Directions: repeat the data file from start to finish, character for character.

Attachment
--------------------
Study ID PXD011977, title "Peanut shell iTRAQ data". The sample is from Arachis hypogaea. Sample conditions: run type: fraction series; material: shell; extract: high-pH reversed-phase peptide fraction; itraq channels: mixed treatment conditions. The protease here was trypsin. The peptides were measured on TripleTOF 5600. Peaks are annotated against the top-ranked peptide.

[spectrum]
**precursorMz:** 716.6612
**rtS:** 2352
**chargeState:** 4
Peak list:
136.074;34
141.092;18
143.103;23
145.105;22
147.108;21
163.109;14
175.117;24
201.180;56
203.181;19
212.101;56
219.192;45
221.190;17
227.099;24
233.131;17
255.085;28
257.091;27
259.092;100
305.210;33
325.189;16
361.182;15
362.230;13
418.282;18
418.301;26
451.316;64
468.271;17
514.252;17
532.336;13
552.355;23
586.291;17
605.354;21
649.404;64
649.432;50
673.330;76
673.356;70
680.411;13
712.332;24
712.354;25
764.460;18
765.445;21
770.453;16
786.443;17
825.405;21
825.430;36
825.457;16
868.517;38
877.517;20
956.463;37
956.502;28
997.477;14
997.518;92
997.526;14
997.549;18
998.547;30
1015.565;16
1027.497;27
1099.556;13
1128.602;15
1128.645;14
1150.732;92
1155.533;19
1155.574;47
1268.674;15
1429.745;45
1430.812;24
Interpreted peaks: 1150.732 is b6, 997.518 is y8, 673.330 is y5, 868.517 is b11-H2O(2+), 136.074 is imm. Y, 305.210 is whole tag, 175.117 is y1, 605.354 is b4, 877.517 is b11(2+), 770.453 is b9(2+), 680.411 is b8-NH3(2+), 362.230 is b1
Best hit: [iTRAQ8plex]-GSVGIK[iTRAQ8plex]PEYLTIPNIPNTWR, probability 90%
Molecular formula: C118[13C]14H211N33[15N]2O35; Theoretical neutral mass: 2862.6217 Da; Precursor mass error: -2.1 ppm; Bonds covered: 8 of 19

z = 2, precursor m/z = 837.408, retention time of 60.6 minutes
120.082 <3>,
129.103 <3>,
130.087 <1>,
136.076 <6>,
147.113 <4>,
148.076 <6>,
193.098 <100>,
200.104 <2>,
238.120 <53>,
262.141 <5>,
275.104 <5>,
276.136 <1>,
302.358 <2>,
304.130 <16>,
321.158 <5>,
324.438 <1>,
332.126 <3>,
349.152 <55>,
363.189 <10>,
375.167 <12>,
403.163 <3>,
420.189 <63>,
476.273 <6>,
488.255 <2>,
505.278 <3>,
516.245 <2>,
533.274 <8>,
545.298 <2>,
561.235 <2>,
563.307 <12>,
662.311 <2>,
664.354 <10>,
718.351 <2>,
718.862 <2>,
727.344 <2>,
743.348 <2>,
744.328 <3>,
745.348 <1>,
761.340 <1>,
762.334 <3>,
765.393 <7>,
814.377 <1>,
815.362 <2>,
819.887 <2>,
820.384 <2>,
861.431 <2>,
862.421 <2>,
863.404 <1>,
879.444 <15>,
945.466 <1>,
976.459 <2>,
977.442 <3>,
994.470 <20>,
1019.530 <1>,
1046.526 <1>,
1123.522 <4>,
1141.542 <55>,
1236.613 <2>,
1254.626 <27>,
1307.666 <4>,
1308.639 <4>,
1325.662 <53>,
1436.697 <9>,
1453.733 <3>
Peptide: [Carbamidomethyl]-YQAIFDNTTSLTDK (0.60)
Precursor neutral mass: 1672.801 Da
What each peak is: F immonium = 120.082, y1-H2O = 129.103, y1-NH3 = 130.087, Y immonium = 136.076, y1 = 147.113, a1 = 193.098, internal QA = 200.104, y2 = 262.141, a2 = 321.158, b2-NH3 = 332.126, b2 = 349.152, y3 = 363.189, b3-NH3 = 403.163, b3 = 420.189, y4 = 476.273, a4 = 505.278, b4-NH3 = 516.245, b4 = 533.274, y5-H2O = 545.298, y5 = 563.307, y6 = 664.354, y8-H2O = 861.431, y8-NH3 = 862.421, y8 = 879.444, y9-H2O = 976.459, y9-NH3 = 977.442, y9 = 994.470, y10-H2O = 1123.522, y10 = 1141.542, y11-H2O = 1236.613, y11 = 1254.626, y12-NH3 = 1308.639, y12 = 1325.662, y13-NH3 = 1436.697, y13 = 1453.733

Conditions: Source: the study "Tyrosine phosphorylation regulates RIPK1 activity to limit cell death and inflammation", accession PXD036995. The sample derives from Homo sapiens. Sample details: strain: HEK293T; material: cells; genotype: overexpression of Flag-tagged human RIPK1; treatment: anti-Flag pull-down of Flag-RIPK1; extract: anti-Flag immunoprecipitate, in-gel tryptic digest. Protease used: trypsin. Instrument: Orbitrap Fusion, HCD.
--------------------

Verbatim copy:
Study ID PXD011977, title "Peanut shell iTRAQ data". The sample is from Arachis hypogaea. Sample conditions: run type: fraction series; material: shell; extract: high-pH reversed-phase peptide fraction; itraq channels: mixed treatment conditions. The protease here was trypsin. The peptides were measured on TripleTOF 5600. Peaks are annotated against the top-ranked peptide.

[spectrum]
**precursorMz:** 716.6612
**rtS:** 2352
**chargeState:** 4
Peak list:
136.074;34
141.092;18
143.103;23
145.105;22
147.108;21
163.109;14
175.117;24
201.180;56
203.181;19
212.101;56
219.192;45
221.190;17
227.099;24
233.131;17
255.085;28
257.091;27
259.092;100
305.210;33
325.189;16
361.182;15
362.230;13
418.282;18
418.301;26
451.316;64
468.271;17
514.252;17
532.336;13
552.355;23
586.291;17
605.354;21
649.404;64
649.432;50
673.330;76
673.356;70
680.411;13
712.332;24
712.354;25
764.460;18
765.445;21
770.453;16
786.443;17
825.405;21
825.430;36
825.457;16
868.517;38
877.517;20
956.463;37
956.502;28
997.477;14
997.518;92
997.526;14
997.549;18
998.547;30
1015.565;16
1027.497;27
1099.556;13
1128.602;15
1128.645;14
1150.732;92
1155.533;19
1155.574;47
1268.674;15
1429.745;45
1430.812;24
Interpreted peaks: 1150.732 is b6, 997.518 is y8, 673.330 is y5, 868.517 is b11-H2O(2+), 136.074 is imm. Y, 305.210 is whole tag, 175.117 is y1, 605.354 is b4, 877.517 is b11(2+), 770.453 is b9(2+), 680.411 is b8-NH3(2+), 362.230 is b1
Best hit: [iTRAQ8plex]-GSVGIK[iTRAQ8plex]PEYLTIPNIPNTWR, probability 90%
Molecular formula: C118[13C]14H211N33[15N]2O35; Theoretical neutral mass: 2862.6217 Da; Precursor mass error: -2.1 ppm; Bonds covered: 8 of 19

z = 2, precursor m/z = 837.408, retention time of 60.6 minutes
120.082 <3>,
129.103 <3>,
130.087 <1>,
136.076 <6>,
147.113 <4>,
148.076 <6>,
193.098 <100>,
200.104 <2>,
238.120 <53>,
262.141 <5>,
275.104 <5>,
276.136 <1>,
302.358 <2>,
304.130 <16>,
321.158 <5>,
324.438 <1>,
332.126 <3>,
349.152 <55>,
363.189 <10>,
375.167 <12>,
403.163 <3>,
420.189 <63>,
476.273 <6>,
488.255 <2>,
505.278 <3>,
516.245 <2>,
533.274 <8>,
545.298 <2>,
561.235 <2>,
563.307 <12>,
662.311 <2>,
664.354 <10>,
718.351 <2>,
718.862 <2>,
727.344 <2>,
743.348 <2>,
744.328 <3>,
745.348 <1>,
761.340 <1>,
762.334 <3>,
765.393 <7>,
814.377 <1>,
815.362 <2>,
819.887 <2>,
820.384 <2>,
861.431 <2>,
862.421 <2>,
863.404 <1>,
879.444 <15>,
945.466 <1>,
976.459 <2>,
977.442 <3>,
994.470 <20>,
1019.530 <1>,
1046.526 <1>,
1123.522 <4>,
1141.542 <55>,
1236.613 <2>,
1254.626 <27>,
1307.666 <4>,
1308.639 <4>,
1325.662 <53>,
1436.697 <9>,
1453.733 <3>
Peptide: [Carbamidomethyl]-YQAIFDNTTSLTDK (0.60)
Precursor neutral mass: 1672.801 Da
What each peak is: F immonium = 120.082, y1-H2O = 129.103, y1-NH3 = 130.087, Y immonium = 136.076, y1 = 147.113, a1 = 193.098, internal QA = 200.104, y2 = 262.141, a2 = 321.158, b2-NH3 = 332.126, b2 = 349.152, y3 = 363.189, b3-NH3 = 403.163, b3 = 420.189, y4 = 476.273, a4 = 505.278, b4-NH3 = 516.245, b4 = 533.274, y5-H2O = 545.298, y5 = 563.307, y6 = 664.354, y8-H2O = 861.431, y8-NH3 = 862.421, y8 = 879.444, y9-H2O = 976.459, y9-NH3 = 977.442, y9 = 994.470, y10-H2O = 1123.522, y10 = 1141.542, y11-H2O = 1236.613, y11 = 1254.626, y12-NH3 = 1308.639, y12 = 1325.662, y13-NH3 = 1436.697, y13 = 1453.733

Conditions: Source: the study "Tyrosine phosphorylation regulates RIPK1 activity to limit cell death and inflammation", accession PXD036995. The sample derives from Homo sapiens. Sample details: strain: HEK293T; material: cells; genotype: overexpression of Flag-tagged human RIPK1; treatment: anti-Flag pull-down of Flag-RIPK1; extract: anti-Flag immunoprecipitate, in-gel tryptic digest. Protease used: trypsin. Instrument: Orbitrap Fusion, HCD.